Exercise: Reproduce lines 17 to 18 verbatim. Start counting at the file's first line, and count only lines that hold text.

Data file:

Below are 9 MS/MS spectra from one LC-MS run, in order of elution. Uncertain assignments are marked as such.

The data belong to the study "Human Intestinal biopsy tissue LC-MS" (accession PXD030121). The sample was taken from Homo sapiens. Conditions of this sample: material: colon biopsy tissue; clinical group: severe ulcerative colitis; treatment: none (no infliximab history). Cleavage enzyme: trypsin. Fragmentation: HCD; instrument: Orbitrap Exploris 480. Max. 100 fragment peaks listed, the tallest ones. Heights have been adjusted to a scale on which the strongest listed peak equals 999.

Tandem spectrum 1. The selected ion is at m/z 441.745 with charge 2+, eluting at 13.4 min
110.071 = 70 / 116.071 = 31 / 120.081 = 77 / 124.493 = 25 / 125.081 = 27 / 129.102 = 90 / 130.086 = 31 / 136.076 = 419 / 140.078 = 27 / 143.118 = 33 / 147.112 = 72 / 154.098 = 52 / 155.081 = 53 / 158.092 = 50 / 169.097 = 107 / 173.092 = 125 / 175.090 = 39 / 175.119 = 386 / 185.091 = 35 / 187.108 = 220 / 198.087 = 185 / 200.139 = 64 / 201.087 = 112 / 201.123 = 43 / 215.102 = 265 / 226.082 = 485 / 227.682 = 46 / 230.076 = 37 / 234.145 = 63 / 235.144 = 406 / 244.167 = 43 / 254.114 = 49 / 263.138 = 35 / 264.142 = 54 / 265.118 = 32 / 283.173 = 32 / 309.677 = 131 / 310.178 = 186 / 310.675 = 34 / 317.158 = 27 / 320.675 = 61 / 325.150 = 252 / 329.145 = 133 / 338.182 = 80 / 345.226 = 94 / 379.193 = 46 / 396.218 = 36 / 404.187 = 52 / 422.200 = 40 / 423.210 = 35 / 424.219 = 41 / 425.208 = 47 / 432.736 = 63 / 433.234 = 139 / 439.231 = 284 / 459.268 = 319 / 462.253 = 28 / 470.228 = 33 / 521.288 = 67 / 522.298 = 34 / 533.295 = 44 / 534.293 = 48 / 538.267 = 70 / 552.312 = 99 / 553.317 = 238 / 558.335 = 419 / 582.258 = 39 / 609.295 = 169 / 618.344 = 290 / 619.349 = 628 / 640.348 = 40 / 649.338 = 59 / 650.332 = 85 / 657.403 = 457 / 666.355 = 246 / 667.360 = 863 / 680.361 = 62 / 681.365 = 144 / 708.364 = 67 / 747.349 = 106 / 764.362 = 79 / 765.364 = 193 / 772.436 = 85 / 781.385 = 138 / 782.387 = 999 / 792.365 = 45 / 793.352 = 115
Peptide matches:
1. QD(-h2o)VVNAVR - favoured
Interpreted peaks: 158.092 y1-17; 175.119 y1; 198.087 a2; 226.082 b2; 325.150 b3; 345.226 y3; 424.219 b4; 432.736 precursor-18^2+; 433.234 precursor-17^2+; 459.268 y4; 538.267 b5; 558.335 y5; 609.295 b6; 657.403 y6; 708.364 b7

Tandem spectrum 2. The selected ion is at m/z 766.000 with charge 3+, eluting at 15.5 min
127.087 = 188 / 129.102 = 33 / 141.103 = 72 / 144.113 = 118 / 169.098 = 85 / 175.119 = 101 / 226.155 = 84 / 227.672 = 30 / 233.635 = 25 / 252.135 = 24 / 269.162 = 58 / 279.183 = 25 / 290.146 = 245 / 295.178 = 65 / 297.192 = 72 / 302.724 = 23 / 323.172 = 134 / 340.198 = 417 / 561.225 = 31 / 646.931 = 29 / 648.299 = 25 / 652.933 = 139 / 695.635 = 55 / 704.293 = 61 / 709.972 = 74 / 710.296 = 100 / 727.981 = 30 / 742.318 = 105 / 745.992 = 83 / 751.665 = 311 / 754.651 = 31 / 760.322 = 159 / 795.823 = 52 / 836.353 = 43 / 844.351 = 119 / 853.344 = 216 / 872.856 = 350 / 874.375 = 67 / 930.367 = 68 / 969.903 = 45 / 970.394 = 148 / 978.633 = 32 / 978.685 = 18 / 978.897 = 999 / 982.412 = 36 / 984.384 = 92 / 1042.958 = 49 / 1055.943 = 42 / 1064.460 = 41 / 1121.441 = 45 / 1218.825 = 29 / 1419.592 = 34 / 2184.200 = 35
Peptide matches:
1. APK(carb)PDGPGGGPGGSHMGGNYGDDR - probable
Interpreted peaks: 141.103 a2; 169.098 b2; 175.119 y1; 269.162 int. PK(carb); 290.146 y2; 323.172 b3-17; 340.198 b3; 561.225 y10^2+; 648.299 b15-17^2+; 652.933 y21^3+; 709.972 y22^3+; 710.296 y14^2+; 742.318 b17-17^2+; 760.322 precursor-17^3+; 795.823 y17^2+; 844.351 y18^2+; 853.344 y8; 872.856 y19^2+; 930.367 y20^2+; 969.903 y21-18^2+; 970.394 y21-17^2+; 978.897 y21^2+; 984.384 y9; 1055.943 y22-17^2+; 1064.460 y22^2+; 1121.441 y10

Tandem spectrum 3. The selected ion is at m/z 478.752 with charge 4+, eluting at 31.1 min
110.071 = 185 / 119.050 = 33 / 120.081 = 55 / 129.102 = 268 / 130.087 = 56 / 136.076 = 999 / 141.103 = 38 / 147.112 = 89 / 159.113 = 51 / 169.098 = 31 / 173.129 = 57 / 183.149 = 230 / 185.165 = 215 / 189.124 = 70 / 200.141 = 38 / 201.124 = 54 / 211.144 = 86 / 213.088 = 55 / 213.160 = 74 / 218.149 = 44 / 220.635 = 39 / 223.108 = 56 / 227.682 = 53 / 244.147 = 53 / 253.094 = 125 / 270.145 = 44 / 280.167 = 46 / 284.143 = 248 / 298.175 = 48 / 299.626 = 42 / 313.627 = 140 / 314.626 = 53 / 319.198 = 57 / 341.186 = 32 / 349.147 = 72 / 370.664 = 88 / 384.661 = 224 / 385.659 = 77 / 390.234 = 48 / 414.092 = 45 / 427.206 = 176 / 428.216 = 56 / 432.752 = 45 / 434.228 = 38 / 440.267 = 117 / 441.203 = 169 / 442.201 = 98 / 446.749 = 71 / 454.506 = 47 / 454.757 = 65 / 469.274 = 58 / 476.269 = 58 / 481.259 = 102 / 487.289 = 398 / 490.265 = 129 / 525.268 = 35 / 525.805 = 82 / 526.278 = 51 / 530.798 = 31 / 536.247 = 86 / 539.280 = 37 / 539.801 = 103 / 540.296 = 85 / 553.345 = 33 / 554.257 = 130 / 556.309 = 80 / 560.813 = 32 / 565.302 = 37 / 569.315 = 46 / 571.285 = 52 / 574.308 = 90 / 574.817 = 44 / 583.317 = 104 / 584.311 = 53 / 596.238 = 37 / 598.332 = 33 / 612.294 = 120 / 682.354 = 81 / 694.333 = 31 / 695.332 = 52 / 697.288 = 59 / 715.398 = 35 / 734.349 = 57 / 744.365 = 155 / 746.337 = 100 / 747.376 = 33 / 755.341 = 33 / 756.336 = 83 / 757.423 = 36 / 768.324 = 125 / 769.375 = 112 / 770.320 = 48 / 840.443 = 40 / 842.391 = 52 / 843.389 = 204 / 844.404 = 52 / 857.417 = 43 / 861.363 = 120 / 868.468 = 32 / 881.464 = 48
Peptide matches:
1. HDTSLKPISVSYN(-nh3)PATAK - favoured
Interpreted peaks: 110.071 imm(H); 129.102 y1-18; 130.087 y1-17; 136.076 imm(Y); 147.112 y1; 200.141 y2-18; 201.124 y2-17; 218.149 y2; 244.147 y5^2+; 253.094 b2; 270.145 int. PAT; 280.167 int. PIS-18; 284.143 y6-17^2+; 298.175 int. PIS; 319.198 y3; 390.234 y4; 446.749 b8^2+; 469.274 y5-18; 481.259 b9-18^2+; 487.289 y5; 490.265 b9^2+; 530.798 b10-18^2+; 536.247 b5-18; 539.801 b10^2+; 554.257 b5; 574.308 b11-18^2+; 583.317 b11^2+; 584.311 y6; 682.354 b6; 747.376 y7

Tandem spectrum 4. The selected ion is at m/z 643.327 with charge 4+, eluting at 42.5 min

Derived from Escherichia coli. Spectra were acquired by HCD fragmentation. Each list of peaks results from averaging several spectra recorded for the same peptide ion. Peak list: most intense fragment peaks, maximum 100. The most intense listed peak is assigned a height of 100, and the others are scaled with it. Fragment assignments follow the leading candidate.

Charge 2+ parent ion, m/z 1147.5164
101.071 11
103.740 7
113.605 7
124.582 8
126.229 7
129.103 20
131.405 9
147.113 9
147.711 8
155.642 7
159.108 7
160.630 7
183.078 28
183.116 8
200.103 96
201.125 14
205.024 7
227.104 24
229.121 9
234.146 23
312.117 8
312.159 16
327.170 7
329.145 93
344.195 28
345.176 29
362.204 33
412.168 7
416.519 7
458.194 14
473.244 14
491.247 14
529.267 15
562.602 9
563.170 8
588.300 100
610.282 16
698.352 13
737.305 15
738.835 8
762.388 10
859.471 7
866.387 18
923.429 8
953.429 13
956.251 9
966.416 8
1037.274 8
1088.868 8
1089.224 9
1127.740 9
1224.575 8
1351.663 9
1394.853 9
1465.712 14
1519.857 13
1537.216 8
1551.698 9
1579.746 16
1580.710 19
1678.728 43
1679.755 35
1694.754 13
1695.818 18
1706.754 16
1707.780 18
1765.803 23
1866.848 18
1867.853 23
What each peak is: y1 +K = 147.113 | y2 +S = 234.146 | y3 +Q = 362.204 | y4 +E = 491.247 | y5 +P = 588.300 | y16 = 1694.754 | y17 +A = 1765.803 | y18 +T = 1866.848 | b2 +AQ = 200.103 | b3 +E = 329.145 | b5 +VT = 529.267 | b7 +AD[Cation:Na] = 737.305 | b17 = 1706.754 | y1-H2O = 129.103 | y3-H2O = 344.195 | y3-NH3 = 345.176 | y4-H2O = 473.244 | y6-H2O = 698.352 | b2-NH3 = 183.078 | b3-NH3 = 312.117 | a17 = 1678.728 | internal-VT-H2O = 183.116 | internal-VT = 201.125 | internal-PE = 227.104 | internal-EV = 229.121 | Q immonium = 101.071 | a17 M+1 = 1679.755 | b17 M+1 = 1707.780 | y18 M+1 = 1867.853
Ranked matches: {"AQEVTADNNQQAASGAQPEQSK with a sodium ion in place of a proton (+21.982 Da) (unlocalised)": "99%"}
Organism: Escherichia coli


Interpreted peaks: 110.071 imm(H); 129.102 y1-18; 130.087 y1-17; 136.076 imm(Y); 147.112 y1; 200.141 y2-18; 201.124 y2-17; 218.149 y2; 244.147 y5^2+; 253.094 b2; 270.145 int. PAT; 280.167 int. PIS-18; 284.143 y6-17^2+; 298.175 int. PIS; 319.198 y3; 390.234 y4; 446.749 b8^2+; 469.274 y5-18; 481.259 b9-18^2+; 487.289 y5; 490.265 b9^2+; 530.798 b10-18^2+; 536.247 b5-18; 539.801 b10^2+; 554.257 b5; 574.308 b11-18^2+; 583.317 b11^2+; 584.311 y6; 682.354 b6; 747.376 y7

Tandem spectrum 4. The selected ion is at m/z 643.327 with charge 4+, eluting at 42.5 min